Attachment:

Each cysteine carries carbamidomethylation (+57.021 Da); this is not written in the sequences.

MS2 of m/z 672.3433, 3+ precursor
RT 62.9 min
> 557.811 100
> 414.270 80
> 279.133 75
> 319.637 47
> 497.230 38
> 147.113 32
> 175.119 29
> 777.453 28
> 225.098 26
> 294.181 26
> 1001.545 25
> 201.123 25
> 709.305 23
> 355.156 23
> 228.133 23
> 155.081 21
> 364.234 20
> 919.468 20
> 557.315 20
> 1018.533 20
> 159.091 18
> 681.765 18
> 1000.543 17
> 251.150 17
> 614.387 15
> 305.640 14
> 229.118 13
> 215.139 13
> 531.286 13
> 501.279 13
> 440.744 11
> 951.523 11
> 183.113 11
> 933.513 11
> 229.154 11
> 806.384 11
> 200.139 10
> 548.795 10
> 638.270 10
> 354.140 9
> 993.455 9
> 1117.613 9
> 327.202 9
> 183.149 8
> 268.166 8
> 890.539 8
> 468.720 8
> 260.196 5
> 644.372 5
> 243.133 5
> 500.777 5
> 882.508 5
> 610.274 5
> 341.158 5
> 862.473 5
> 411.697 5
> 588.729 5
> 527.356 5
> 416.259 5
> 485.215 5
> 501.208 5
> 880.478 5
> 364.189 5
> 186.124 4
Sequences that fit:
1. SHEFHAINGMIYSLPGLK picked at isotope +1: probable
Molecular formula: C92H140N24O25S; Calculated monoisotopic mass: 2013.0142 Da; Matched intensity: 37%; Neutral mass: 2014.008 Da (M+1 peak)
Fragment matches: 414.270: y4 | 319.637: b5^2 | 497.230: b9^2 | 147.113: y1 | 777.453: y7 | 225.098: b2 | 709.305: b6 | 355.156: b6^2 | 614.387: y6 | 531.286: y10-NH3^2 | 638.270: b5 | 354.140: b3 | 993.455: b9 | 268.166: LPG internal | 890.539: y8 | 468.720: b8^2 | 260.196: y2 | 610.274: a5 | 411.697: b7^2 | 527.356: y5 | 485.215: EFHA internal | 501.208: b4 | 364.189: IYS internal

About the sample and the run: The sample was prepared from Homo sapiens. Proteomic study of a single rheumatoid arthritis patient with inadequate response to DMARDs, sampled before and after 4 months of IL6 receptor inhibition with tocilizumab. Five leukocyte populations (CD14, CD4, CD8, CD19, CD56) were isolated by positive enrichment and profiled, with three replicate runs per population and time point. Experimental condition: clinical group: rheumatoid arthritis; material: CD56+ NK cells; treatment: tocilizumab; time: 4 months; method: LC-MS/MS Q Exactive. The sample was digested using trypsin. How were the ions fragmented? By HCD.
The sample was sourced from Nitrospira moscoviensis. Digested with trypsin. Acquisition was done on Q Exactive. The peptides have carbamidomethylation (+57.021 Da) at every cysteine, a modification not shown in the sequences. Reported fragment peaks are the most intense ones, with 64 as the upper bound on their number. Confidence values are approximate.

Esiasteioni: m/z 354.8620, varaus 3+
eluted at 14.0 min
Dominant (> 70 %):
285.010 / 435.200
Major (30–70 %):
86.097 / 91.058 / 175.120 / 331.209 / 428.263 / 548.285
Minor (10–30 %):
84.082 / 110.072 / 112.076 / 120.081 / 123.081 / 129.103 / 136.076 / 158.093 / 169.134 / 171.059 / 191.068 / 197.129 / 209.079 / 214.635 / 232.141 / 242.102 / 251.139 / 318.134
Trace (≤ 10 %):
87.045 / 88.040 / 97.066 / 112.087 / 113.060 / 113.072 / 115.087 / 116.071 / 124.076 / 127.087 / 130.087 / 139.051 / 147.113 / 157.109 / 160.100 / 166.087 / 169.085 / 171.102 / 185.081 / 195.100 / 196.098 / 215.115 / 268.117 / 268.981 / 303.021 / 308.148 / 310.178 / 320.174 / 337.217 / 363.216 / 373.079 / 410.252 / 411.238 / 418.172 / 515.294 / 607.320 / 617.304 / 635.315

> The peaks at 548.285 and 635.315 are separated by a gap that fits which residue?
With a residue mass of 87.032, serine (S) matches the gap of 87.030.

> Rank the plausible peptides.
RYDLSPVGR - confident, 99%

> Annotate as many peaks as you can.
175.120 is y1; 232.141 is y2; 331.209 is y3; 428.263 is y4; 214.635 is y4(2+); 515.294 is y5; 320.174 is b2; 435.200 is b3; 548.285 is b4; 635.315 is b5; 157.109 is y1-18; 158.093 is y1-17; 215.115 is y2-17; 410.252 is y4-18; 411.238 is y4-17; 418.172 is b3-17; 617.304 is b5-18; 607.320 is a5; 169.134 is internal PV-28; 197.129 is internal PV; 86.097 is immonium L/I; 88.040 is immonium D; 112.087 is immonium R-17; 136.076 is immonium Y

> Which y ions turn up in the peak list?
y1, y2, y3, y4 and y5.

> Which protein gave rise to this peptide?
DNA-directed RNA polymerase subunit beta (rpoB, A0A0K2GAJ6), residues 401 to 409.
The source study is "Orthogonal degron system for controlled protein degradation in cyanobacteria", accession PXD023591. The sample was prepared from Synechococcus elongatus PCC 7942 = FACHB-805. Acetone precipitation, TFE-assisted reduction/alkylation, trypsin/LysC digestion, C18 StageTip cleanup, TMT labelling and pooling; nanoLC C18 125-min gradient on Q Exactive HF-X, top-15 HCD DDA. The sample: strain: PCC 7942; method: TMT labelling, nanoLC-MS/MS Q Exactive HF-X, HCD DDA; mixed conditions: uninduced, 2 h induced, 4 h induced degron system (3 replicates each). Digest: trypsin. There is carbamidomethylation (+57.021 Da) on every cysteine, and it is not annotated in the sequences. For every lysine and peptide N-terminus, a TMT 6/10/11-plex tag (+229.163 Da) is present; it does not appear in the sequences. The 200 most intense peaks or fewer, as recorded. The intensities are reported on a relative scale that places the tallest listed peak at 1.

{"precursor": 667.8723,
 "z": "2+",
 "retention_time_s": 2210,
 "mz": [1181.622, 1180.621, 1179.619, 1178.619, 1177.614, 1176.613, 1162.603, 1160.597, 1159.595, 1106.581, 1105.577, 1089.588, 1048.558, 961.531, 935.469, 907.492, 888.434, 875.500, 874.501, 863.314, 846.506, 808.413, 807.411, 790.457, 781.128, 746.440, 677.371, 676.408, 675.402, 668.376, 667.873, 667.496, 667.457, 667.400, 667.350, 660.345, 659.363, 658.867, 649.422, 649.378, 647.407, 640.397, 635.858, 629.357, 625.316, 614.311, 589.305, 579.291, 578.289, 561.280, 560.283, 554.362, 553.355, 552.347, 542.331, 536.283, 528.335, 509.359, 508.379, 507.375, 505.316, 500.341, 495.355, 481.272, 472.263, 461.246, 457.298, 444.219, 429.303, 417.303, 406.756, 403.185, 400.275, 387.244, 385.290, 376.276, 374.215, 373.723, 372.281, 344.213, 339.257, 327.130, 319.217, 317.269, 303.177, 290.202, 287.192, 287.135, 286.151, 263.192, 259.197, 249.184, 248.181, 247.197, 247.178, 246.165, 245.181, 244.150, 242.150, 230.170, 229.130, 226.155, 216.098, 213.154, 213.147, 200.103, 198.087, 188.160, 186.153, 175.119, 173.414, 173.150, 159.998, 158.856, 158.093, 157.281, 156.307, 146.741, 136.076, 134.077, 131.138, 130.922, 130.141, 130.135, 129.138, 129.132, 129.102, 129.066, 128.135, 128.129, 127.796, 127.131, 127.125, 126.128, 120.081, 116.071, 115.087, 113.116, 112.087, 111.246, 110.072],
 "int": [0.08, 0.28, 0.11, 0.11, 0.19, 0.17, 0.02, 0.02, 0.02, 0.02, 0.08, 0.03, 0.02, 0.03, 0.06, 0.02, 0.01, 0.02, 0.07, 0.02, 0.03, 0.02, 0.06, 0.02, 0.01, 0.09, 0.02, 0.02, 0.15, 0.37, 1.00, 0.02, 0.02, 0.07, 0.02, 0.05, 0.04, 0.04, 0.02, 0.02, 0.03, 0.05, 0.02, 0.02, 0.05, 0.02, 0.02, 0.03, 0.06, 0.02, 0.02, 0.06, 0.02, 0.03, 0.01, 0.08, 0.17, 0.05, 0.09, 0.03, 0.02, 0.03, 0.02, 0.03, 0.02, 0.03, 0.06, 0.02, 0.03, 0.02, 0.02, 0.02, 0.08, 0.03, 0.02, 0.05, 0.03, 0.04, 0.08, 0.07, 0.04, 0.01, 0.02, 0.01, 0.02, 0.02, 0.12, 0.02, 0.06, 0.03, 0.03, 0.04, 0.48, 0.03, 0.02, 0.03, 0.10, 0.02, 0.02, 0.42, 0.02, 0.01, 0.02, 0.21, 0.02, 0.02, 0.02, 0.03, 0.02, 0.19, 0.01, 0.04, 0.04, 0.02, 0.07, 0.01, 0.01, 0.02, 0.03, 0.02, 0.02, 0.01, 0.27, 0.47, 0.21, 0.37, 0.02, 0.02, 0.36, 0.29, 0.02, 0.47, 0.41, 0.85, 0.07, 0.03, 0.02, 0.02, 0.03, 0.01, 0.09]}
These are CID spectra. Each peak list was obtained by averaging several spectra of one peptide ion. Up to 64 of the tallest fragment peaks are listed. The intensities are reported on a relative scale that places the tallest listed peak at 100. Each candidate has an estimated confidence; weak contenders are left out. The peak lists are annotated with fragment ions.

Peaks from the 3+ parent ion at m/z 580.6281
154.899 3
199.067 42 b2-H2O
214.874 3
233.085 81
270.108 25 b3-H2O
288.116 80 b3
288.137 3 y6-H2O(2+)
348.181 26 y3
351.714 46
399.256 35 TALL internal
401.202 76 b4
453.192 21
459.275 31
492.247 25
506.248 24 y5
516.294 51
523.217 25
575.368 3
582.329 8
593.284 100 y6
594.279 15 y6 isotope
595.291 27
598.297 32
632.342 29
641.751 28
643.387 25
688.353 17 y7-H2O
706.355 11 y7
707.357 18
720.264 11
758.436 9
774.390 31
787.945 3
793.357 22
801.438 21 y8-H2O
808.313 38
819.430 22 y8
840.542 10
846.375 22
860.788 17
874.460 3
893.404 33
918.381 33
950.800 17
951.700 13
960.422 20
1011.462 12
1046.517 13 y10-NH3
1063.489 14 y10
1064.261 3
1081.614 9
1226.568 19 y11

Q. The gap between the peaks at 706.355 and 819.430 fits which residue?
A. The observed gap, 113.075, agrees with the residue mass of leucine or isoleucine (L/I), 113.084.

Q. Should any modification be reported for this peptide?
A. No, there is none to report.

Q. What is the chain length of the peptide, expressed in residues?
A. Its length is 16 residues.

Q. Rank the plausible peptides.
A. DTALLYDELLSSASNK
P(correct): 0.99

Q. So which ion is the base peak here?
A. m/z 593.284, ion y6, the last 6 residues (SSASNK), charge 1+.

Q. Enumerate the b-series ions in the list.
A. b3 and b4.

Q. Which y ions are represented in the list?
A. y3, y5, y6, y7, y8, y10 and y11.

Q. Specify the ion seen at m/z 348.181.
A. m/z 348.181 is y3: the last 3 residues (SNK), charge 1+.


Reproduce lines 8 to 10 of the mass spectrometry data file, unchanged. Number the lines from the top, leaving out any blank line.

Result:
> 497.230 38
> 147.113 32
> 175.119 29